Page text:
Diana Galimzyanova is a writer and director based in Moscow, Russia. Her four award winning short films were accepted to more than thirty five festivals in thirteen countries. Her latest short script A Fangirl is a finalist in several competitions and will be the first ever female-directed Russian film noir with reverse chronology. She’s recently launched an Indigogo campaign for her debut feature The Lightest Darkness.
BREAKAWAY DAILY: What is it about film noir that you enjoy so much?
DIANA: I’ve always been a fan of classic Hollywood, and film noir is such an amazing style, and a lot of the film noir films look and feel absolutely relevant to our times because they talk about archetypal issues. And the cynical way the film noir hero perceives the world is a lot like the way I perceive the world. I also love how the characters in film noir are often calm, almost emotionless. And obviously, the visual aesthetic is fantastic.
BREAKAWAY DAILY: Will your film consist of blinds, shadows, femme fatales, and smoking detectives in hats?
DIANA: Yes and no, because film noir is way more than that. It’s about the particular point of view, and what makes a film noir film noir is a story that’s told in a certain way. The blinds, femme fatales, etc. are less important which is proven by films like The Hitch-Hiker. So I’m striving to tell the story in a way that would’ve been authentic in the 40s. I even tried to pass the Hays Code. So no nudity and swear words in that film.
BREAKAWAY DAILY: What film noir has inspired you the most?
DIANA: It’s hard to choose one. Hitchcock is a huge inspiration to me. Actually my favorite film Shadow of a Doubt is one of his few film noirs. Sweet Smell of Success is also my favorite. I’ve seen it many times, read the script, it’s just such a fantastic film, it hasn’t aged at all. I hope nobody would decide to make a remake of it. Now that would be a disaster. And obviously, I’m inspired by The Hitch-Hiker by Ida Lupino, it is a pure film noir, but there’s none of the typical film noir associated stuff there. And it was the first film noir directed by a woman.
BREAKAWAY DAILY: What is the inspiration behind your feature?
DIANA: I wrote this short story about a man and woman in a train a few years ago. I thought it was a great story for a film. I wanted to make a short film, but then I realized that I just can’t put it all into the short; I had too many plot lines and no time for the real development. So I decided to turn that script into the feature script. But basically I started to write the script from the beginning, the only thing that was left from the original unfinished short script are the characters and the ending.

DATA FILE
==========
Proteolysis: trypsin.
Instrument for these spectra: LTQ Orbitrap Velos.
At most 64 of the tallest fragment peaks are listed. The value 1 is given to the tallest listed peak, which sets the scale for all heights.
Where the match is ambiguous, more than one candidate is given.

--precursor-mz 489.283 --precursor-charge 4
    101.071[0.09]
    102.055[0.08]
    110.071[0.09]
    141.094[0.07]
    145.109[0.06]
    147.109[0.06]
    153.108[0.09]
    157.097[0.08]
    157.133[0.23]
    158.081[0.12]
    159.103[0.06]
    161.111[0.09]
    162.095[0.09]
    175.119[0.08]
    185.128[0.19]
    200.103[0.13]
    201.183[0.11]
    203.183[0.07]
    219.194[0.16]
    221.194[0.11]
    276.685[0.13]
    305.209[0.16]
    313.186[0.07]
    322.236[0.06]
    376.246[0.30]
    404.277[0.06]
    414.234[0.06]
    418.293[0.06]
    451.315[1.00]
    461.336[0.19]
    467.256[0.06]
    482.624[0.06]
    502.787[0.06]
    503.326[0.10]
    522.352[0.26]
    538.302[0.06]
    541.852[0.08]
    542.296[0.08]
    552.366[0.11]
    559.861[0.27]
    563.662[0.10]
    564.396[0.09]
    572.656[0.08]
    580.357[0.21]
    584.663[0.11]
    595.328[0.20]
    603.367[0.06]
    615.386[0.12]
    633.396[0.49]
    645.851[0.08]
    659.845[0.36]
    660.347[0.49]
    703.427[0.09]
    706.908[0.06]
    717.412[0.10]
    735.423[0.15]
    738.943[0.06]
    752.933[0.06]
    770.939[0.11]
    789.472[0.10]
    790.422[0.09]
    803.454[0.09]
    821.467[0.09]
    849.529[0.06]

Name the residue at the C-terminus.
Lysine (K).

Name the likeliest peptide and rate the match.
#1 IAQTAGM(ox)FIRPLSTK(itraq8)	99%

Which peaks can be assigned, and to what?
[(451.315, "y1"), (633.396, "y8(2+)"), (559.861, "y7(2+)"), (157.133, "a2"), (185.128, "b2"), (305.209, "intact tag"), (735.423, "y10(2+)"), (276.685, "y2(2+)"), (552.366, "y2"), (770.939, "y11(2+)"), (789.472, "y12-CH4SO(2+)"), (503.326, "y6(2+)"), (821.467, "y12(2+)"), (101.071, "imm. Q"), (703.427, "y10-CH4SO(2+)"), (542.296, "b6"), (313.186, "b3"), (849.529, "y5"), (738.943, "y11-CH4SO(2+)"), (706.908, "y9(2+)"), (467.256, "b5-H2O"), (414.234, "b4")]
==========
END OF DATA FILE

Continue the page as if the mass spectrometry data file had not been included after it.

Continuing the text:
BREAKAWAY DAILY: How long did it take you to write the script?
DIANA: It took me six months. The reverse chronology is a tricky thing, so I spent the first two months just outlining the whole story, first in the chronological order. It’s crucial to give the right clue at the right time in this kind of story, and every event should be caused by the event that was before, you can’t cheat and just drop some cute fillers here and there. So, it was the first time that I did such a detailed outline, and this is also my first feature script, I only wrote short scripts before.
BREAKAWAY DAILY: Talking about scripts, A Fangirl your short horror script, what can you tell me about it?
DIANA: It’s an entirely different story that would never pass the Hays Code. A female-driven physiological torture horror. A twisted story about a successful, beautiful introverted young woman who controls every aspect of her life except for her secret obsession with a faded rock star. When she goes to see his band playing live, she brings a big sports bag of sharp tools with her.
BREAKAWAY DAILY: What inspired you to write it?
DIANA: The truth is I’ve never been a fan of a band or a singer because of the looks. Even when I was a teen, I thought that was just weird, like the music is crucial, who cares how the vocalist looks, I don’t even remember how half of my favorite artists look at all. But anyway, I’ve always been curious about these kind of hardcore fans who are obsessed with the musicians, the way they think and see the world. Especially the hardcore fans who are way older than teens. Then I saw a Tumblr of a woman in her mid-20s who thinks she has a telepathic connection with a pop star. I was horrified by that Tumblr. That gave me an idea for the script.
BREAKAWAY DAILY: You’ve made several successful short films before. Would you make The Lightest Darkness in the same manner? What will be different?
DIANA: My shorts are really weird, like the kind of films only a few people like. That’s how I intended them to be, but I’m trying to make The Lightest Darkness more of a “people-friendly” film. That’s the other reason I wrote A Fangirl, to test the waters and see if I could write something less weird and more genre, would it be scary? It’s a finalist of four genre festivals, so I guess it is scary. I hope it’ll be the same with The Lightest Darkness although it’s not a horror but a thriller/mystery.
BREAKAWAY DAILY: What do you think will be the biggest challenge when you start the production of the film?
DIANA: I’ve got a lot of different health issues, so I’m always a bit anxious that I’m not going to make it, I can’t afford to do the stuff other people do during their low budget production, like sleep deprivation, and the lack of nutrition. So I need to be prepared and schedule everything. That’s how I believe I’m going to make it. And not gonna die trying.
View more Diana’s short films on her Vimeo channel.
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